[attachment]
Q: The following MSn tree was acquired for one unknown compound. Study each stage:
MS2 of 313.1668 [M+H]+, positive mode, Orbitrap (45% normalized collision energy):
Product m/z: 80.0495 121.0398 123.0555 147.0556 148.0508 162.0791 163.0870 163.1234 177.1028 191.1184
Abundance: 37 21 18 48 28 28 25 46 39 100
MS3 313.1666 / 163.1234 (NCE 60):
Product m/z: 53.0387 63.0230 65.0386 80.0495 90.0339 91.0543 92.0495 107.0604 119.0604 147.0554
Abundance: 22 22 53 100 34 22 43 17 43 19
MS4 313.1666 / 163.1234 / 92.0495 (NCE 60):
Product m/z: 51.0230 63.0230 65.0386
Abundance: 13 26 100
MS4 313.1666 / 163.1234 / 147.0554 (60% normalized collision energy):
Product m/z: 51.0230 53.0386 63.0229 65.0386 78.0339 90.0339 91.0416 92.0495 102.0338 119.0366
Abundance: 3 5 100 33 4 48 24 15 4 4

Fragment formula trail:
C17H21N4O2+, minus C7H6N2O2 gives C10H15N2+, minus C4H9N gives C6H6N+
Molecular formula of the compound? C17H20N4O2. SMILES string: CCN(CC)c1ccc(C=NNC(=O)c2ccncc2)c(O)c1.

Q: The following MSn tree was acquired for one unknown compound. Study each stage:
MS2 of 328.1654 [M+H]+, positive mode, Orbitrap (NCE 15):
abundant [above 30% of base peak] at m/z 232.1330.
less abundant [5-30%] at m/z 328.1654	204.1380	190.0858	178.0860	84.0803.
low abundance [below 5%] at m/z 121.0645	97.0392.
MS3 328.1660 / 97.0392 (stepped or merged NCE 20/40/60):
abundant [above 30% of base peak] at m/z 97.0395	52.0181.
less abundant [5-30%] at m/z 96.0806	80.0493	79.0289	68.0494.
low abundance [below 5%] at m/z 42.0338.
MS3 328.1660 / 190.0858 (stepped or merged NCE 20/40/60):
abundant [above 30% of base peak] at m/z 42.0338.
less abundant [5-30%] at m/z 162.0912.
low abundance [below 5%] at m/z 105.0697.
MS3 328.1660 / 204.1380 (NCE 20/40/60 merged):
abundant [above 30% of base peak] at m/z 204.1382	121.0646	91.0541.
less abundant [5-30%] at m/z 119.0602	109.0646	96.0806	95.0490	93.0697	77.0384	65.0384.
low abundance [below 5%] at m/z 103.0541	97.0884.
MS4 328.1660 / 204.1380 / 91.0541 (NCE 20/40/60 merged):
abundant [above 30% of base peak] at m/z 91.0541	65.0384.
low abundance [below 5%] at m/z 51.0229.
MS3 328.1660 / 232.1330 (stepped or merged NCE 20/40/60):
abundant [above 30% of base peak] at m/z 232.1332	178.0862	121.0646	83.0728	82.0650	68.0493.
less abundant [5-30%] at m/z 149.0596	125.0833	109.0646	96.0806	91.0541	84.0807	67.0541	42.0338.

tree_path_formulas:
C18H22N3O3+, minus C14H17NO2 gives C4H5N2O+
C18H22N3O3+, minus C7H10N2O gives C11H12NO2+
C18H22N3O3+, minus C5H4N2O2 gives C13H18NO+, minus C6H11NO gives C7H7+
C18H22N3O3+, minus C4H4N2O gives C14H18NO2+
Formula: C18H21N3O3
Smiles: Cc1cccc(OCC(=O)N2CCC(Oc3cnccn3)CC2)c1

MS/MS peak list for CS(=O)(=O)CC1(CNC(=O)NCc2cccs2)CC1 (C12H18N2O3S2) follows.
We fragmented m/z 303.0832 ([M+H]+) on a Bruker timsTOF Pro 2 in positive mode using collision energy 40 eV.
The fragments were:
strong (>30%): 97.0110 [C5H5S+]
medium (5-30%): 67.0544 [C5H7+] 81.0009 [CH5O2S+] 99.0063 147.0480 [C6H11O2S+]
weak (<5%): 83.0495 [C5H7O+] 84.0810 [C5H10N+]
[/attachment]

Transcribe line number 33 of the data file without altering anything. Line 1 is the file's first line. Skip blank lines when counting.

low abundance [below 5%] at m/z 103.0541	97.0884.